March 6, 2018 — The Birmingham City Council voted Tuesday to amend the city’s transportation plan to include a “Complete Streets” policy, which would make streets more accessible to foot and bicycle traffic in addition to cars and public transit.
District 5 Councilor Darrell O’Quinn, who heads up the council’s Transportation and Communication Committee, described the ordinance’s passage as “a historic moment for the city of Birmingham.”
“I don’t think most folks realize it, but I truly believe that at some point in our future, maybe 15 or 20 years down the road, people will look back at this day and say, ‘We turned a corner here,’” he said.
The Complete Streets ordinance, which had been recommended in the city’s comprehensive plan and in Mayor Randall Woodfin’s 100-day plan, is intended to make city streets and sidewalks multimodal. This includes implementing lanes for bicycles and buses, making sidewalks accessible to the disabled, and installing lighting and signage to encourage pedestrian use.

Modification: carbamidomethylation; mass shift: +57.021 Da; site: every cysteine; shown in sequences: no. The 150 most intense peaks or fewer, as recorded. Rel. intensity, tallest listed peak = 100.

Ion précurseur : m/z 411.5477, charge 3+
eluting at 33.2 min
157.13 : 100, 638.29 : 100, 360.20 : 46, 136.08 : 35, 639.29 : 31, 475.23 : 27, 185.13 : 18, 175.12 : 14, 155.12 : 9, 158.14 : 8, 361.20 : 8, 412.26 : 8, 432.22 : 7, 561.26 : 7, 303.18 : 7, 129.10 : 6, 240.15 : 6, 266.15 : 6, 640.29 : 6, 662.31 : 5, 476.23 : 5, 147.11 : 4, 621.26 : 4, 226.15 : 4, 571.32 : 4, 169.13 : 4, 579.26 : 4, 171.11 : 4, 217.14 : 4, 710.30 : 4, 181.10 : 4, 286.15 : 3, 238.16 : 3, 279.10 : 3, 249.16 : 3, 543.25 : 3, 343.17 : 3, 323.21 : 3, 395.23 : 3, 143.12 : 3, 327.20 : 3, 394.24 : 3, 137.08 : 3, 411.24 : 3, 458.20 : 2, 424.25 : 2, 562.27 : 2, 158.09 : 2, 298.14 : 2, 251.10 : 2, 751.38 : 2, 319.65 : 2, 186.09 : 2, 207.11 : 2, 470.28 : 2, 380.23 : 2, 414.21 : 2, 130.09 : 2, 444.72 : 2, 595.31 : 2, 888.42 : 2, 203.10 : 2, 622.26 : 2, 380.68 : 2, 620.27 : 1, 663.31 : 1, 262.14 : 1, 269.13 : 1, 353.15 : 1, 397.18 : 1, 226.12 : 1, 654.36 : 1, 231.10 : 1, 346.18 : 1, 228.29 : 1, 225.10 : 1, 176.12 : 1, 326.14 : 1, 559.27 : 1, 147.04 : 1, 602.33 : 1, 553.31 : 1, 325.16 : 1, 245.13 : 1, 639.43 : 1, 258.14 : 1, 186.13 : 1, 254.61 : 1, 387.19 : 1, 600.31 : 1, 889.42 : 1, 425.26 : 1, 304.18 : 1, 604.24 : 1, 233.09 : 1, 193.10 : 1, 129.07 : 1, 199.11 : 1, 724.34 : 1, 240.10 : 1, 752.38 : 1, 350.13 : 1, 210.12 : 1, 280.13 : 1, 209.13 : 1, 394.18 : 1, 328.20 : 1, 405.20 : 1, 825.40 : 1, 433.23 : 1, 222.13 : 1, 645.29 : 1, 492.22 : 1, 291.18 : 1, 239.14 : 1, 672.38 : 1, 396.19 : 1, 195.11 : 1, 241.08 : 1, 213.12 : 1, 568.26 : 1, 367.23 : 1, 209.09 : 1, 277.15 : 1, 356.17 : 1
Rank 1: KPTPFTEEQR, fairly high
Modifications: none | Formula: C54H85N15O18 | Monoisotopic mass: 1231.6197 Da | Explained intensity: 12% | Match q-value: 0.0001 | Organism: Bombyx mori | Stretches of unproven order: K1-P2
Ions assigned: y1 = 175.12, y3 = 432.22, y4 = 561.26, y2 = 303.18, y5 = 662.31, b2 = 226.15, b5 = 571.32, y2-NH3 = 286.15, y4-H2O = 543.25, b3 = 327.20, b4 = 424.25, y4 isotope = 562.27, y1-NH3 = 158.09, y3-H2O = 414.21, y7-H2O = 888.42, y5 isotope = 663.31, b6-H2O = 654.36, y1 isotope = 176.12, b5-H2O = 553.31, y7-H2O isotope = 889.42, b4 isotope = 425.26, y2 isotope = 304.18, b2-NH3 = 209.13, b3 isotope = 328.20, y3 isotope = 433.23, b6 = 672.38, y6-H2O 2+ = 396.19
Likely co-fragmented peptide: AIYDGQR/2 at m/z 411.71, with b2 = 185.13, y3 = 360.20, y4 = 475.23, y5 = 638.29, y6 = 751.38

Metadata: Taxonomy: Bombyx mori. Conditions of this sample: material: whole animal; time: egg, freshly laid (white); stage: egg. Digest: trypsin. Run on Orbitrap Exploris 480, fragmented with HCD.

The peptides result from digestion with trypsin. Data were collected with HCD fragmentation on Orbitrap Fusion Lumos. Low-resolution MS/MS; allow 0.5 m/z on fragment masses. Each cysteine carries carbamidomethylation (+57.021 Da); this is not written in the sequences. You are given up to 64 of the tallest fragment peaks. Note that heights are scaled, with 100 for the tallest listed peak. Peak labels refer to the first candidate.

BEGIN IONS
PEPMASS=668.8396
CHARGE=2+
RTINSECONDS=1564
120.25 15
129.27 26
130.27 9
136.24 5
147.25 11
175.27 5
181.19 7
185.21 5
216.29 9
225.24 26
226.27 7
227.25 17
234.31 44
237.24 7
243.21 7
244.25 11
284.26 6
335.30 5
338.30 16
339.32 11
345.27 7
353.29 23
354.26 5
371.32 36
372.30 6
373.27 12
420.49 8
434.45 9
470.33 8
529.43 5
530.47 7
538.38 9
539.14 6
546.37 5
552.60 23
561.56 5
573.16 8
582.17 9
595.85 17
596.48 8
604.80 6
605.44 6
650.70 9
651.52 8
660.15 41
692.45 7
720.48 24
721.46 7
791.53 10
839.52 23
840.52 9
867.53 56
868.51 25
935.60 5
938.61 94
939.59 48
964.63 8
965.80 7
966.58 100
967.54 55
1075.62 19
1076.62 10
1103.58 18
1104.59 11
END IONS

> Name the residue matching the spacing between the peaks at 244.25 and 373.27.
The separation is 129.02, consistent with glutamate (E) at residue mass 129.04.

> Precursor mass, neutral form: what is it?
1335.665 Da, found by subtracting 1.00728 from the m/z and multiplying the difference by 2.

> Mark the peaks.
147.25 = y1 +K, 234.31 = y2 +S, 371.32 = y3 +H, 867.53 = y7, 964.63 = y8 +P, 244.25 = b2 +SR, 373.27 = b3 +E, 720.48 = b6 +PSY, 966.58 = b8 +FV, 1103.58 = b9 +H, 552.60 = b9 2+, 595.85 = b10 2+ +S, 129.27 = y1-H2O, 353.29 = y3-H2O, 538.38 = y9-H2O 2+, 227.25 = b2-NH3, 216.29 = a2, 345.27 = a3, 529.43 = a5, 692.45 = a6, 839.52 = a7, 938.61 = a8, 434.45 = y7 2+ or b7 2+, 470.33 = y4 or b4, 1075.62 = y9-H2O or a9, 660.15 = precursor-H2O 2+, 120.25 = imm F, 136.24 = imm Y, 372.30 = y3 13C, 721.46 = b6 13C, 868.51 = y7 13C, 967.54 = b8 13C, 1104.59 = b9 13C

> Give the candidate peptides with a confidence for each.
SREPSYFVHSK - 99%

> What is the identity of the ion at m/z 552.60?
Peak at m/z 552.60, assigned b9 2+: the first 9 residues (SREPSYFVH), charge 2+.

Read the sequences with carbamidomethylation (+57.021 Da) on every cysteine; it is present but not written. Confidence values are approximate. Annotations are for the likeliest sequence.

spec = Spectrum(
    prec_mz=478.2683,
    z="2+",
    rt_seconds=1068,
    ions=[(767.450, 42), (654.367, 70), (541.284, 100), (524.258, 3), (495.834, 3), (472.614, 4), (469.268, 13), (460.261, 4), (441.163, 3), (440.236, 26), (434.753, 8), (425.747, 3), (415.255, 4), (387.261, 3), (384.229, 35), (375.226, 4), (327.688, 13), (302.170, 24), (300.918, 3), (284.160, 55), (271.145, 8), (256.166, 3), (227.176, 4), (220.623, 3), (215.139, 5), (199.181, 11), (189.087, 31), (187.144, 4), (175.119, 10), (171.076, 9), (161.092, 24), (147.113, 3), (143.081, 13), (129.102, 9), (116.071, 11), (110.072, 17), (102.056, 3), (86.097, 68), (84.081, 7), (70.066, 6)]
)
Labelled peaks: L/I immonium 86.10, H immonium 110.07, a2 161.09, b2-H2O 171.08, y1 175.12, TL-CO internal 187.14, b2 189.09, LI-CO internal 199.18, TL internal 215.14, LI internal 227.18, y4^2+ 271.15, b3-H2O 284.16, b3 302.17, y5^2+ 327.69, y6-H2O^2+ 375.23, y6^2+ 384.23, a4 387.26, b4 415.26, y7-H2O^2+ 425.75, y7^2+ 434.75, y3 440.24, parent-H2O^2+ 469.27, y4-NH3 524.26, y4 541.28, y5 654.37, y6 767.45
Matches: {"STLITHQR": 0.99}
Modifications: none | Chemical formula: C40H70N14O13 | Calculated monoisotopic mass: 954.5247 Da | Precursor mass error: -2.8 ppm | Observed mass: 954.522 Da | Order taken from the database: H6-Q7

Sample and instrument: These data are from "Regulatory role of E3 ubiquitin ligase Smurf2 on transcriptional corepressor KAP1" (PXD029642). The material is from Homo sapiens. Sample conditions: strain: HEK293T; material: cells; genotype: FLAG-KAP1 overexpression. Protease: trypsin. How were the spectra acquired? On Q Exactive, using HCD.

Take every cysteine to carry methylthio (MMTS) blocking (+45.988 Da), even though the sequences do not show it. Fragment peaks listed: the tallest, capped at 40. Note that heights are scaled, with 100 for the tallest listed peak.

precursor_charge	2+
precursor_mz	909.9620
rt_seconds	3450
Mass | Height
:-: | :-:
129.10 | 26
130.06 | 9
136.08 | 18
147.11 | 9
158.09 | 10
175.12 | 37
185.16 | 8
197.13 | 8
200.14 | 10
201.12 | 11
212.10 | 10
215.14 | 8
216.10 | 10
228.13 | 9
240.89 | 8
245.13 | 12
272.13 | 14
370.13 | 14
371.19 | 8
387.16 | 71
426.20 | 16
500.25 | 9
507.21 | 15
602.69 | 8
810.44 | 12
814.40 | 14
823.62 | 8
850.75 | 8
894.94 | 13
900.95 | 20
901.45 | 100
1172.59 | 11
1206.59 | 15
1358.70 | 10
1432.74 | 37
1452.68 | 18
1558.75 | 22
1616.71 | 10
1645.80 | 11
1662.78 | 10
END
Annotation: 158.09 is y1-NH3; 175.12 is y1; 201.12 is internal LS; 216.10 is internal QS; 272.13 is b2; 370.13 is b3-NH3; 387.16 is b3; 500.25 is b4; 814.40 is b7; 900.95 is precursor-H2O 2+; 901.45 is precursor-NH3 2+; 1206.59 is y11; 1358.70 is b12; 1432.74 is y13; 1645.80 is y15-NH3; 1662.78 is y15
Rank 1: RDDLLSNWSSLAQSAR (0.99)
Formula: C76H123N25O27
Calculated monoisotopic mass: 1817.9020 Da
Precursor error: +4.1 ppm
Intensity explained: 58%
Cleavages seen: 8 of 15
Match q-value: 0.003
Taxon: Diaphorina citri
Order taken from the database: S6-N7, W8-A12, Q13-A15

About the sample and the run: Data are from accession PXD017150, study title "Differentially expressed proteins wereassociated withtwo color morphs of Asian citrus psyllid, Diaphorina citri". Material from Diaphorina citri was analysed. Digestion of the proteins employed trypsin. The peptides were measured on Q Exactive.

According to the text of the ordinance, it will become a “routine part of everyday operations,” with two newly created governing bodies overseeing its implementation. The first of those is a 23-member advisory committee that will provide feedback on the implementation of the complete streets plan and annual progress reports to the mayor and council. That committee will be appointed by the mayor, council and various city organizations, a full breakdown of which can be found here.
A last-minute addition to the ordinance gives the mayor power to appoint a member of Birmingham’s business community to the committee and the council the power to appoint someone working in the city’s real estate industry.
The advisory committee also will advise the second governing body, the technical oversight committee, which will consist of city employees and will focus on developing specific policies rules, and planning documents for the Complete Streets program. The committee also will be responsible for providing a plan to ensure the program’s implementation in low- and moderate-income communities.
After hearing from various members of the community — including representatives from REV Birmingham, United Way, Redemptive Cycles, and more — during a public hearing about the ordinance, Council President Valerie Abbott remarked on the unanimous support the ordinance had received. After the council voted unanimously in approval, the council chambers erupted into applause.
“Let me know when I can sign,” Woodfin said when the applause subsided. “I’m ready.”